Everyone reaches a plateau eventually. It’s a normal part of the growing process, and not just physically, but in the world around us also. When we attempt to achieve or push towards a new goal and begin to rise, we inevitably hit a plateau moment.
And there’s a key a difference in people that continue their growth pattern and those that level off and settle on the plateau.
Identify when you’ve plateaued
The first piece to overcoming that plateau is really recognizing when you’ve hit it. In our exercise or our fitness routines it can be really easy to recognize when we’ve hit our plateau.
All you have to do is check if you’ve improved in the last couple of weeks. If you’ve noticed that your run times haven’t improved or you noticed that you’re no longer increasing your weight week-after-week, you’ve plateaued.
A plateau is a normal part of the the process
It’s important to understand that plateauing is a normal part of any process. It’s the result of our bodies and our minds adapting to the current situation to have a better chance of continuing to survive in that situation. The problem becomes when our goal isn’t to just survive but to grow, and our bodies and minds don’t quite follow that pattern naturally.
However what’s really important is how quickly we recognize that we are plateauing so that we can pivot as quickly as possible. I’ll talk more about pivoting in just a bit but the important piece right now is understanding that we want to know as soon as possible when we have leveled off. The sooner we recognize that we have slowed our growth, the faster we can change direction and get back on track.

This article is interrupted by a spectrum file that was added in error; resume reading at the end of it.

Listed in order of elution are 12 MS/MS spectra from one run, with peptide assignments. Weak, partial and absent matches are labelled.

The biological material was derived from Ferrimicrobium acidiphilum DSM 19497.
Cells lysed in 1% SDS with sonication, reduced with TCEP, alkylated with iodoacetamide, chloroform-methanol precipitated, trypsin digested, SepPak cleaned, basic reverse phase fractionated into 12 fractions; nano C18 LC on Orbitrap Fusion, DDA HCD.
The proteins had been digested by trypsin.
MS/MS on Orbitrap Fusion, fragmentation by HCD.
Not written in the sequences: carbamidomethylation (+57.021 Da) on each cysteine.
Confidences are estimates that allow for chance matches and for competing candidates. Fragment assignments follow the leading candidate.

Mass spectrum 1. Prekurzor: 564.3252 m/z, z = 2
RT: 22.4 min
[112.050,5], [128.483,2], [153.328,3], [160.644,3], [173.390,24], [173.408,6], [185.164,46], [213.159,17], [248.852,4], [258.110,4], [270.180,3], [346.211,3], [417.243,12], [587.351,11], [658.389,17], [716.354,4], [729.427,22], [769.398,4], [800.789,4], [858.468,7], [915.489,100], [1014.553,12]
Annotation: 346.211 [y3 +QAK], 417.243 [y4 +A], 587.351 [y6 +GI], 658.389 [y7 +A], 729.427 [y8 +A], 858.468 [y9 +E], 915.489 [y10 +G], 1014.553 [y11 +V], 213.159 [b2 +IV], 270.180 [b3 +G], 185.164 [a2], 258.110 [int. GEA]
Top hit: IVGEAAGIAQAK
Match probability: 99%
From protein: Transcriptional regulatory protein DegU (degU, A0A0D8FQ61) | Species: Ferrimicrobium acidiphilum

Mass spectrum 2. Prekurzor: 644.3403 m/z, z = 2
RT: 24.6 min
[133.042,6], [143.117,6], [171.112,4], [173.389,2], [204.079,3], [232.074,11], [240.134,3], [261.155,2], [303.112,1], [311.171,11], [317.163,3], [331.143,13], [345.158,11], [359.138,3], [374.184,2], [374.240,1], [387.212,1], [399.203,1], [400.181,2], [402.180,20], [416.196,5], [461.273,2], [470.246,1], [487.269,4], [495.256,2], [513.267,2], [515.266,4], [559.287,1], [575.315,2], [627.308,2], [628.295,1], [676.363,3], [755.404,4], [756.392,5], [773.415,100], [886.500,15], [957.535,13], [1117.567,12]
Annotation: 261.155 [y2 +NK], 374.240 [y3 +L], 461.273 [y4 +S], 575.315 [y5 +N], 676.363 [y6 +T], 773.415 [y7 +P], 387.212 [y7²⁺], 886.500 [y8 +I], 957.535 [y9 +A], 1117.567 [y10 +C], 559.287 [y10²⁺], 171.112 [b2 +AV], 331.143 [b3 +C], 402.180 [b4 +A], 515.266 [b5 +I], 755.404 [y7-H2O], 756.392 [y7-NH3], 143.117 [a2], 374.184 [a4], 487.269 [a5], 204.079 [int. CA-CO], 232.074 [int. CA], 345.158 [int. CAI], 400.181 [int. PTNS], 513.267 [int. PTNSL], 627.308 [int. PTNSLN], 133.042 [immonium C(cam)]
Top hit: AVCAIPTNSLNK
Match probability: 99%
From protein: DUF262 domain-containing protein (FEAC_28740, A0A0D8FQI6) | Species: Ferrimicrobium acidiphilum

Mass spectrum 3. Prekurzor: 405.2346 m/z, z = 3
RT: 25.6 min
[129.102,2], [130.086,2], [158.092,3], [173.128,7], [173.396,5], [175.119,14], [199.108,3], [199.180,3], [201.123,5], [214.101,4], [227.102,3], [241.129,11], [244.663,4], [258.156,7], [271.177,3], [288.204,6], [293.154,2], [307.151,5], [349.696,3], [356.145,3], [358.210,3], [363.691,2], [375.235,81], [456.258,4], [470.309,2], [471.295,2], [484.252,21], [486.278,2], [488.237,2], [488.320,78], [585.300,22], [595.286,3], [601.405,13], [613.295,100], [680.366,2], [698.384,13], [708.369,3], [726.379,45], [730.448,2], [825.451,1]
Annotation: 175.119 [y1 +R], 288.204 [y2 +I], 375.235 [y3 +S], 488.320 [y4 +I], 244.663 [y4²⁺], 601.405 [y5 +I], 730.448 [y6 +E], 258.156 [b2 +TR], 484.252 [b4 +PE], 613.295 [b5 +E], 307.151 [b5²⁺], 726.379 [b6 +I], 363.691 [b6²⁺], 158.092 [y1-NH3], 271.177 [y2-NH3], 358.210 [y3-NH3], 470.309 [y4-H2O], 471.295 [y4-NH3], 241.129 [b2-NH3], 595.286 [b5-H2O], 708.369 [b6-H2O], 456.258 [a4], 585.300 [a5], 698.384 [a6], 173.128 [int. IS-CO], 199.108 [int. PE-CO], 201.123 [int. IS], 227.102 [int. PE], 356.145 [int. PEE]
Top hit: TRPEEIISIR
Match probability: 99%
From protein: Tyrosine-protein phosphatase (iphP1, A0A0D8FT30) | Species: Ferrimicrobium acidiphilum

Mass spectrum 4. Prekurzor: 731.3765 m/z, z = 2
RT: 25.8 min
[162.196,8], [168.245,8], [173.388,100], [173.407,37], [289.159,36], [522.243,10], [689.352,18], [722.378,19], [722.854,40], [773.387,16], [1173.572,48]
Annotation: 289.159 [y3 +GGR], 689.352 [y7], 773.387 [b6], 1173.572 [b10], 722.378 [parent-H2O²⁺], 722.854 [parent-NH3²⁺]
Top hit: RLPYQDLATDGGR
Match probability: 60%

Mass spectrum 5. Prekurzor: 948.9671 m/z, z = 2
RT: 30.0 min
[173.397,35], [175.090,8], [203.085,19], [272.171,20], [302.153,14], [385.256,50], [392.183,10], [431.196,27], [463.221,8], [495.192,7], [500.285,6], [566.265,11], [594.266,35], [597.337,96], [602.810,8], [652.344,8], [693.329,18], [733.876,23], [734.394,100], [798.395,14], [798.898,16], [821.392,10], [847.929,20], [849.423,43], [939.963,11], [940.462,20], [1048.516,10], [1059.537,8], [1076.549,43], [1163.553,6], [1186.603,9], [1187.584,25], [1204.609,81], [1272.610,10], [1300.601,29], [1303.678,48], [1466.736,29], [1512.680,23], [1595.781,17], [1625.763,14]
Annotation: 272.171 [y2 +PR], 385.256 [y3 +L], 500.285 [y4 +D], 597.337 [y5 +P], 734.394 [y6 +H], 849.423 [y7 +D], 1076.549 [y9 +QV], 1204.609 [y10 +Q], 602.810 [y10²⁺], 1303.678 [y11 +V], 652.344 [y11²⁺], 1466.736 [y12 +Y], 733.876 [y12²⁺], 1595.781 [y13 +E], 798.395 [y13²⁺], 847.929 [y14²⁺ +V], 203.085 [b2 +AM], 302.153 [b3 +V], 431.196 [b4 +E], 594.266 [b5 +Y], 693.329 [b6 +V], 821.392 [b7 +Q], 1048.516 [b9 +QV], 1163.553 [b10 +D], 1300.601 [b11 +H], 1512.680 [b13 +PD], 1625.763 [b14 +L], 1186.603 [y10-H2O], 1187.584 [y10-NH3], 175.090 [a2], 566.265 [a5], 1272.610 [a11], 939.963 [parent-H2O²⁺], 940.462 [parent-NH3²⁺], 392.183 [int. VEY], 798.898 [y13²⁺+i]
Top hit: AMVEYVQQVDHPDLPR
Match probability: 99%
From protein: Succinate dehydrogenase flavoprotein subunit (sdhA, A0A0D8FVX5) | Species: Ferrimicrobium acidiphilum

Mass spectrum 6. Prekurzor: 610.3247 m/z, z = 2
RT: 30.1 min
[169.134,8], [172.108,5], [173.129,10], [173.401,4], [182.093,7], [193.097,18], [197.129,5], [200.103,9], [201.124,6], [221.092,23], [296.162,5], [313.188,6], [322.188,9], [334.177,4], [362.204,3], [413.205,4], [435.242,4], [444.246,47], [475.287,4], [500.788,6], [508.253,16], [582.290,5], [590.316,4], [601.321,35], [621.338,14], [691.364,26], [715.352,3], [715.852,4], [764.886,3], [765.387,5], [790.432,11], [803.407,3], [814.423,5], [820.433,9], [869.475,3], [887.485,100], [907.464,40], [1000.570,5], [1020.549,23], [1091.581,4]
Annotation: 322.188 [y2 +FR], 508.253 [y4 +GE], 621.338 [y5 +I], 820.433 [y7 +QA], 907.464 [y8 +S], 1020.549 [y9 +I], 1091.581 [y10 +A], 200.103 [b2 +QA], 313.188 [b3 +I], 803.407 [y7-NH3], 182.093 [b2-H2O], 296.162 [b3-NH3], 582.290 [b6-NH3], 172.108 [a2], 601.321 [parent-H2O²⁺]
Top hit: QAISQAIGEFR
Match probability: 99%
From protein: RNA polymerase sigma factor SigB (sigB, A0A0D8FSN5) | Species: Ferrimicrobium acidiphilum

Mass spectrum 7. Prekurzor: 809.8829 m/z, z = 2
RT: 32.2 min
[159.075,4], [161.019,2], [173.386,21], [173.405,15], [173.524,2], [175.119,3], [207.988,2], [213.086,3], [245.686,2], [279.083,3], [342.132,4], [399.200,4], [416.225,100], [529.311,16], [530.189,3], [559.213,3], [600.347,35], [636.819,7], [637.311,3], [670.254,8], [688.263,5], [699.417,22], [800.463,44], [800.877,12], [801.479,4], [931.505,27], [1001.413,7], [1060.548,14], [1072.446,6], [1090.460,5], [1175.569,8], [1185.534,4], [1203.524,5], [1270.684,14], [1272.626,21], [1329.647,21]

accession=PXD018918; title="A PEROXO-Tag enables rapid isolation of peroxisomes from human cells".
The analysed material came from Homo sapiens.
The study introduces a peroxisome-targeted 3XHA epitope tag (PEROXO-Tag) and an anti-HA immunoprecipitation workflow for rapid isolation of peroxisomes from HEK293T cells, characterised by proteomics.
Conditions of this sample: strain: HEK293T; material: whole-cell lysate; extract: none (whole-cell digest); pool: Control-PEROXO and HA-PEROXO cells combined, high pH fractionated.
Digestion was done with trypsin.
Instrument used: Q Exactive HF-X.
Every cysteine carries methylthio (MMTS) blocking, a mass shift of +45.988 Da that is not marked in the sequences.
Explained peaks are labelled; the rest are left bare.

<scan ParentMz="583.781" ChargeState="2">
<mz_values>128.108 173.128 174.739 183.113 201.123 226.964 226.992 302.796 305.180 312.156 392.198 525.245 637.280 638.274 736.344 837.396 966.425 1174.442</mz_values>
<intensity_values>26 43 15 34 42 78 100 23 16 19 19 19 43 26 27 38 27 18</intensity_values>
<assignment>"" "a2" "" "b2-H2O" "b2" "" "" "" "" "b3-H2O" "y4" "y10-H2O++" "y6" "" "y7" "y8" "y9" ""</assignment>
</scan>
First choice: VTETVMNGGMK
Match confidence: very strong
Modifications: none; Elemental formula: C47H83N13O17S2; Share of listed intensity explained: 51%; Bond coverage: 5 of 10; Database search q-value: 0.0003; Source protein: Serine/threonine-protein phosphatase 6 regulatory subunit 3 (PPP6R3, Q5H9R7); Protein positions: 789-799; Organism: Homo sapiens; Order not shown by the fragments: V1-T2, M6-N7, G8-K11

It can be extremely tricky to identify when we’ve plateaued outside of fitness. How do you know when you’ve plateaued at your job? How do you know you’ve plateaued as a parent? How do you know you’ve plateaued at your hobby? The answer to these questions is the same way you know you’ve plateaued in your workouts. By measuring.
Track your efforts like you do your workouts
The only way we can really make a good decision that isn’t based on emotion or bias is to use quantifiable data. In our workouts we do this by recording time or our weights. In other life aspects this can be more complicated but we can still help give ourselves an idea of if we are on the right track.
You can do this by identifying a metric that you feel closely represents (not exactly) where you are getting your value from, and recording it every week just like you do your workouts.
Is your goal to learn to play the piano? Write down how many minutes you practice for every day. Is your goal to write a book? Write down how many words you write every day. Is your goal to be a better parent? Write down the number of times you do something you feel makes you a better parent.
By capturing this information and reviewing it each day, just like you do in a workout program, you can identify when you are improving and when you have plateaued.
Now, to actually get past the plateau…
Remember, our bodies and minds try to adapt to the particular situation we are putting them in and then from there they will level off when they feel good about that adaptation. To overcome this, we simply need to throw a wrench in the current routine.
Pivot your routine into something different
In exercise, when we are doing pushups and we get to a point where we just can’t seem to do any more day-after-day, we should switch to a different style of push up. We should purposefully do something that is similar, but slightly different. That’s the trick to over-coming a plateau.
So if you’re having trouble improving your long distance run times, try spiriting short distances. Having trouble improving swimming laps? Go ride a bike. Is your bowling game falling off? Try bowling left-handed. Struggling to think about what content to create for your next blog? Go off on a new topic.
Find ways to create change in your routines.
Don’t use the same tools and the same strategies every day!